Jeffrey Carandang released the EditorsKit Typography Add-On today, the first commercial extension to his EditorsKit WordPress plugin. The plugin provides page and block-level typography options. It works with Google Fonts, includes preset font combinations, and allows users to create custom typography rules.
Unlike many other block editor plugins that offer a library of blocks, EditorsKit does not add custom blocks. Instead, it focuses on creating a better block editor experience. It enhances the editor interface, adds extra options to the editor toolbar, and extends options for existing blocks. It is a toolkit that is almost experimental, handling user-requested features long before they land in core WordPress or even the Gutenberg plugin.
Until now, EditorsKit has remained a free plugin with no commercial components. However, it was almost inevitable that such a plugin would need some financial backing, particularly with the pace that Carandang is adding new features.
“The plan was actually for Gutenberg and EditorsKit to mature enough, then create premium add-ons or services,” said Carandang. “But, the circumstances changed when I created ShareABlock. There are so many things that I want to achieve when creating a layout that core blocks cannot do yet.”
ShareABlock is Carandang’s community website for sharing blocks and templates. Site visitors can download block files directly from the site and import them into the block editor. Members can also share their custom block and template designs with others. Everything on the site is free to the community.
“For this specific add-on, I was trying to solve the issue when it comes to typography in the Gutenberg Editor that I’ve experienced when creating templates and block patterns for ShareABlock,” said Carandang. “I always find myself doing custom functions to use specific Google Fonts when creating a template. I figured there might be others that are having the same problem.”
The typography add-on for EditorsKit is a value-add on top of the normal free version of the plugin. For users who decide to purchase, they can choose between three plans that range from $29 and $99 per year, depending on the number of sites they need updates and support on.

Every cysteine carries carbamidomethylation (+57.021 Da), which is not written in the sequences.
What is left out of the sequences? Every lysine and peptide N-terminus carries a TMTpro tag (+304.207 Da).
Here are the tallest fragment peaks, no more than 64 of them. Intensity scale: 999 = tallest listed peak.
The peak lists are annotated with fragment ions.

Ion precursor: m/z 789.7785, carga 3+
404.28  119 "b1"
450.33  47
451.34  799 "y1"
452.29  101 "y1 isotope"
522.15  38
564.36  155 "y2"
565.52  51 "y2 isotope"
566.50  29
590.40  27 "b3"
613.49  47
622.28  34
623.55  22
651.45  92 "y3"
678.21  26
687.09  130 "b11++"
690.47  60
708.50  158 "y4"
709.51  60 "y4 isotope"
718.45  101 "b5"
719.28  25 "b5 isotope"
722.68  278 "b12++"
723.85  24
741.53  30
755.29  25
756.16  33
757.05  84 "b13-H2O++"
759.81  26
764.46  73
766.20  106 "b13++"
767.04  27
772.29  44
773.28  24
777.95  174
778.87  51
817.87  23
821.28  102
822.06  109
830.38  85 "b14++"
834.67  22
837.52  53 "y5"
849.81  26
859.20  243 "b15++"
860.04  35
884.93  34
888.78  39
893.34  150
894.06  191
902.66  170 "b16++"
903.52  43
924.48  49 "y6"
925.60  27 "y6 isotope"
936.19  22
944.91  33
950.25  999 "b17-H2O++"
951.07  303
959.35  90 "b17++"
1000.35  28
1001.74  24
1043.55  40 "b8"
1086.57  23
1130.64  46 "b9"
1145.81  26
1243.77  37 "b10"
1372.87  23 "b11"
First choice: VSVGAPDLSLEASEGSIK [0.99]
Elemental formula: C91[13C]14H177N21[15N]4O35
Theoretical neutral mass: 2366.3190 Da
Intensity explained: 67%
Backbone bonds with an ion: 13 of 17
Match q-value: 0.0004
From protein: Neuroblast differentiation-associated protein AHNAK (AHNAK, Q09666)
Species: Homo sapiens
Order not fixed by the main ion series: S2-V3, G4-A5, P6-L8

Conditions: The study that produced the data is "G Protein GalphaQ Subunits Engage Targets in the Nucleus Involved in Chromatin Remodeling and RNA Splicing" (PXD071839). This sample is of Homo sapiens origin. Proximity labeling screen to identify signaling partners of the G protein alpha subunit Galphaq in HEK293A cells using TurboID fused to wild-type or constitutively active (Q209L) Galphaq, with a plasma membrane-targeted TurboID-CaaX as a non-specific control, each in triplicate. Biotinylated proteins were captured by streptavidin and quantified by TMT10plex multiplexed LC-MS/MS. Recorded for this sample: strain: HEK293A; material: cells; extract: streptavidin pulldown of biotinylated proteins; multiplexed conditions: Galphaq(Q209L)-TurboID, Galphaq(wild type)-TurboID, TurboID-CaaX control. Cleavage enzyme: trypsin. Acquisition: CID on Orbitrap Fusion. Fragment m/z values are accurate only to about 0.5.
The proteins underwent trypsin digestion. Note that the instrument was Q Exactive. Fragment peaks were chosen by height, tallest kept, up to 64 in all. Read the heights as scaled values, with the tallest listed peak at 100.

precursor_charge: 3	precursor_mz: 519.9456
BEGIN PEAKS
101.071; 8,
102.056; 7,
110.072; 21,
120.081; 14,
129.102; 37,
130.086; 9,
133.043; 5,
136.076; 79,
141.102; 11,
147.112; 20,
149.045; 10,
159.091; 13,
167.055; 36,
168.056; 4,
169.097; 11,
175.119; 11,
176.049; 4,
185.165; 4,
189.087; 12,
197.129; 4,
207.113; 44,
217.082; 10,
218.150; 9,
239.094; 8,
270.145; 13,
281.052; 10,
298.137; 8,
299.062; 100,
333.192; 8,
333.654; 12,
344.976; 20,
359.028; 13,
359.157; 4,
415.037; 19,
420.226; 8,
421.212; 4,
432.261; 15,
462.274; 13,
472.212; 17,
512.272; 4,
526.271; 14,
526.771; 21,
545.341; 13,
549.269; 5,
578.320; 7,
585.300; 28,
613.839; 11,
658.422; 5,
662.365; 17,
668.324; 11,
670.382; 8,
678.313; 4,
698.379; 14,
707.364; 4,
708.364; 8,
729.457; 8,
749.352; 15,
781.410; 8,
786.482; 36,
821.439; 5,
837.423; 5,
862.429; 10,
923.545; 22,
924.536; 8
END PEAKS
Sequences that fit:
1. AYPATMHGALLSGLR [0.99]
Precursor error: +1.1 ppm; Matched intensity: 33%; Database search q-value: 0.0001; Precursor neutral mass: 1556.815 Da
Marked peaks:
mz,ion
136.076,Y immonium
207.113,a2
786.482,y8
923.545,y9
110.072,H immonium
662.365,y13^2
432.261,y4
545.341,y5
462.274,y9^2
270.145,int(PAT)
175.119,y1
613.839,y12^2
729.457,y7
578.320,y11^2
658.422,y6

“My main focus is still on the free version,” said Carandang. “There will just be a few add-ons that will be built along the way whenever the circumstances need it.”
This add-on is just the first step into a larger goal to add some other commercial add-ons and integration into EditorsKit. “I have a couple of other ideas,” said Carandang. “I plan to turn this into a bundle to make it easier for users to manage them inside the settings page.”
How the Plugin Works
Yesterday, Carandang launched version 1.2.5 of the primary EditorsKit plugin. Along with a handful of new features and bug fixes, he added a new “Extensions” tab to the plugin’s settings screen. End-users can grab the typography add-on from that new page. Once installed and activated, users can view and set a default font combination from that same area in the plugin.
The plugin adds typography options on the post-editing screen. It provides a custom sidebar that allows end-users to select a font combination for the entire post.
End-users can also create custom typography rules from this same sidebar. Any custom rules created are stored for use on other posts and pages too. There is also an option to apply the rules to the
<body> element on the front end and override the theme’s typography.
On the block level, each block allows users to select a font family and weight. This is handled through a custom “Typography Settings” panel. Currently, there are over 60 choices from Google Fonts and a few system fonts. The add-on also automatically updates the font-weight options on a per-font basis (not all fonts are built for all weights).
The one potential downside to this add-on is how easy it is to go overboard when adding external fonts. When using too many on a page, it will slow down the page-loading speed. As a general rule of thumb, users should not select more than two or three fonts to keep speed in check. It would be handy if the plugin added a warning message somewhere in the UI to let users know of the dangers of using too many fonts.
When I rebuilt the Rough Pixels website, entirely with the block editor, I have to make the claim that the EditorsKit helped me through the process of a complete redesign. Common sense editor features being added to the block editor made sense; why the core team didn’t do this is beyond me.
With the Typography features, albeit, premium, is something I’m sure many will appreciate. I agree though that people need to use caution as to how many fonts they use, especially if a theme also includes fonts. Load adds up very fast with fonts, but it’s also the varying font weights too.
I looked at the premium pricing…reasonable. The amount of work Jeffery puts into this plugin, one has to realize the workload, support, and ongoing maintenance does need some financial resources to help keep it going.